Maywa Denki, a Tokyo-based group of artists/musicians/engineers famous for inventing "nonsense machines," has teamed up with Kamakura-based IT solutions provider Kayac to develop a device that lets users visualize, monitor and control how they shake their restless legs.
The sleek black diamond-shaped contraption -- called "Yurex" (yure means "shake" in Japanese) -- straps to the thigh. A pair of silver disco ball-shaped sensors measure the leg's horizontal and vertical vibrations, and a 10-digit LCD counter displays the user's accumulated leg-shake tally.
When Yurex is connected to a computer's USB port, special software automatically downloads the data from the device and analyzes the user's leg-shaking habits and rhythm patterns. The software can also generate a personalized "creative beat pattern" based on leg-shake data obtained while the user is in a state of deep concentration. Then, whenever a boost of creative energy is needed, users can simply jiggle their knees in concert with this beat data to achieve higher brain power.
Yurex is the result of the so-called BBU Project, a collaboration between Maywa Denki and Kayac aimed at developing a marketable product that harnesses the energy of binbo-yusuri, or the constant and rapid up-and-down movement of restless legs often done unconsciously and/or out of habit.
Restless legs are highly frowned upon in Japan -- much more so than in other countries -- and the Japanese word binbo-yusuri, which literally translates as "poverty shake," has a very negative ring to it. Incidentally, there are several possible origins for the word. Some suggest it may derive from the fact that a person with a twitchy leg looks like a poor person shivering in the cold. Others link the word's origins to the tendency of loan sharks to tap their feet impatiently when collecting debts from the poor. Also, in Edo-period Japan, it is said that twitchy legs were a telltale sign that one was being stalked by Binbogami, the god of poverty.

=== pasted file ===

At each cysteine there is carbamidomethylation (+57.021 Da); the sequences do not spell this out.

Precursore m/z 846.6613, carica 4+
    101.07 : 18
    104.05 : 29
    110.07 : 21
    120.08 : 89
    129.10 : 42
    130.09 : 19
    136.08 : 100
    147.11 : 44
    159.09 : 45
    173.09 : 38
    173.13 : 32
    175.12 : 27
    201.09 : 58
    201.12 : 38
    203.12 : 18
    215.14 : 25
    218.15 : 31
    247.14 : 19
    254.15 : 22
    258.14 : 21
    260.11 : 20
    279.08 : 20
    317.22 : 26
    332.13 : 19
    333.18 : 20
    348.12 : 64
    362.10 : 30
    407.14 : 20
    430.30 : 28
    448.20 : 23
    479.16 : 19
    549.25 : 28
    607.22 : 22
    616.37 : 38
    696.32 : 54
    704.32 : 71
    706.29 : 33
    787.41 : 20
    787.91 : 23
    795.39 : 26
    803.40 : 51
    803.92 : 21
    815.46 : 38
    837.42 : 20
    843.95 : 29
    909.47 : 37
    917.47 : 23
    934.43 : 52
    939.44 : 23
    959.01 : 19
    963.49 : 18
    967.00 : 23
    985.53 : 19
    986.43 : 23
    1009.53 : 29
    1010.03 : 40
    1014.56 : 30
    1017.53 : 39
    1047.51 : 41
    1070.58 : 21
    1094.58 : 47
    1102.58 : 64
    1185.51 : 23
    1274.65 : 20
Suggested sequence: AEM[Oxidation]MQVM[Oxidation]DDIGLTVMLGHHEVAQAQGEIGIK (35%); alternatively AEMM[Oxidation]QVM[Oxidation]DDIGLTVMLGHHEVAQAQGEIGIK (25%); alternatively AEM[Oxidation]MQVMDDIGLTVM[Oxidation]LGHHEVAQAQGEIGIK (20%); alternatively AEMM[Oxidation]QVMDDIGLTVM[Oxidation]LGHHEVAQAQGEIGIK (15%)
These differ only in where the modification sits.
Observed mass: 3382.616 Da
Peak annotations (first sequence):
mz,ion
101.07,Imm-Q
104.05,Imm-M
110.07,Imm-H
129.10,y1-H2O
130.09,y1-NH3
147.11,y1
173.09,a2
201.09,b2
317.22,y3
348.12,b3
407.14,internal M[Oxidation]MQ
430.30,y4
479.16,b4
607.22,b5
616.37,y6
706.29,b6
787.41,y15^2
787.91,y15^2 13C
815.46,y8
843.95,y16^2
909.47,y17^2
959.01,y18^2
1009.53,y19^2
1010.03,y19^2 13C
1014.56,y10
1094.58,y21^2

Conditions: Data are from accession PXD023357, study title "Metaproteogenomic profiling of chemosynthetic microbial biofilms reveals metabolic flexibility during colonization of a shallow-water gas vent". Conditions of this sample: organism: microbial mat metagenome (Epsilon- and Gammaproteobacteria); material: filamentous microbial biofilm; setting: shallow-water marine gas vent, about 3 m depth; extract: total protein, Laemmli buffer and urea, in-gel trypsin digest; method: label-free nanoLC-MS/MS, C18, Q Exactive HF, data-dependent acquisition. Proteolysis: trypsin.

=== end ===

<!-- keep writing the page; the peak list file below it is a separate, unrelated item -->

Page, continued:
Regardless of the word's origins, people tend to have a very negative view of binbo-yusuri, and it is often seen as a sign of poor intelligence and social grace.
The developers of Yurex, however, take a different view. They see binbo-yusuri as a sign of concentration and creativity -- a reflection of the brain at work. Moreover, they believe this "creative beat" can work in reverse. Shaking your leg in the proper way can increase concentration and creativity, they believe. Yurex is thus designed to work as a barometer of mental activity and as a tool to enhance brain power.
Yurex users are also eligible to participate in a social networking community (yurex.jp), whose members are referred to as "yusletes" (binbo-yusuri athletes). Users can display their binbo-yusuri data on the site and update it automatically each time the Yurex is connected to the computer. In addition to seeing how their binbo-yusuri counts rank in comparison to others, members can find the locations of other active "yusletes" through the site.
Yurex can also be used as a standalone device. With a 10-digit display that can tally up to 10 billion shakes, Yurex is suitable for use as a lifetime leg-shake monitor. For reference, a heavy shaker (like Maywa Denki president Nobumichi Tosa) who jiggles his leg an average of 400 times per minute for 8 hours per day will tally up nearly 5 billion shakes over a 70-year period.
Kayac plans to begin accepting orders for Yurex in January. The initial shipment, scheduled to hit shelves next spring, will be limited to 3,000 units. The price has yet to be announced.